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Wal-Mart Stores Inc. and the Wisconsin Department of Agriculture, Trade and Consumer Protection have resolved an administrative issue relating to the state's Unfair Sales Act.
The department had filed a complaint against Wal-Mart after several of its retail competitors argued that the company had sold some items below cost in 1998 and 1999.
However, under the act, retail firms may price items below cost for a variety of reasons as long as there is no anti-competitive intent or effect.
"At all times, our pricing was fair, but aggressively pro-consumer," said Dave Jackson, Wal-Mart senior vice president and manager of the division that includes Wisconsin. "We believe in everyday low prices and fair competition."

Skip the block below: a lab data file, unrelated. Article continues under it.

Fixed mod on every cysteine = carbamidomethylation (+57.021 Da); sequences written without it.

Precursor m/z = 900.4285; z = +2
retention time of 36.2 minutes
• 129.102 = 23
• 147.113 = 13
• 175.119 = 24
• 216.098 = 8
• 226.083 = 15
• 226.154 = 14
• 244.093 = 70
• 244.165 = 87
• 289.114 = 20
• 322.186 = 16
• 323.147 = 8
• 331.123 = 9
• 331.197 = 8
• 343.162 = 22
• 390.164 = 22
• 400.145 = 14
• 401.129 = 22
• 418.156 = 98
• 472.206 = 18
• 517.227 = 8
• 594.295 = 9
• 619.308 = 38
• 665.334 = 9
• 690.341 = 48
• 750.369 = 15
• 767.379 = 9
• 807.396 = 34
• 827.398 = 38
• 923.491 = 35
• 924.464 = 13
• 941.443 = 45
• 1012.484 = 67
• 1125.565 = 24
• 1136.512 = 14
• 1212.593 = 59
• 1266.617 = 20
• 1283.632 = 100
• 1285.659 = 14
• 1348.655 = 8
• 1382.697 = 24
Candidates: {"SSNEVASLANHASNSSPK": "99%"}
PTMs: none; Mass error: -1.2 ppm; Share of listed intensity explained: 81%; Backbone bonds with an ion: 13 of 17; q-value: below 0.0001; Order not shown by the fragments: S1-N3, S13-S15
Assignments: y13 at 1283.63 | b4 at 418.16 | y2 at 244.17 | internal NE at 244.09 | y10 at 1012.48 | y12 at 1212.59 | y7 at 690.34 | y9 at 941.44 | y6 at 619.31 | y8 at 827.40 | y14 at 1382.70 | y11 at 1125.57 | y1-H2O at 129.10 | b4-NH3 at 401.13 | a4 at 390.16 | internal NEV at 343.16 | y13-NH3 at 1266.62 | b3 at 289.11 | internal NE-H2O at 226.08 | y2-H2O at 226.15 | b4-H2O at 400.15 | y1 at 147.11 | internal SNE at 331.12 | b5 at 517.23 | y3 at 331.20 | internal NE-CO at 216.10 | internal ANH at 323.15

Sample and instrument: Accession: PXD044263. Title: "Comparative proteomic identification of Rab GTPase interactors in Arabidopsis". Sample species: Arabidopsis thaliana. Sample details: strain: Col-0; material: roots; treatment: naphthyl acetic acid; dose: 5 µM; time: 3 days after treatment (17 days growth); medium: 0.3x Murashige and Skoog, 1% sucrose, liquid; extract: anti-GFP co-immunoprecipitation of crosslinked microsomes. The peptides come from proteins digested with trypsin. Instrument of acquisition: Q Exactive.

Jackson said Wal-Mart had taken steps to improve its record-keeping and has agreed to a penalty process if the company is found in the future to have violated the act.
To reinforce its commitment to consumers and its belief in fair competition, Jackson said Wal-Mart would make a contribution of $15,000 to Wisconsin's Lifesmart Program, a consumer education program for high school students under the auspices of the National Consumer League.
The company operates 74 Wal-Mart stores and SAM'S CLUBS in Wisconsin, and employs nearly 21,000 associates in the state.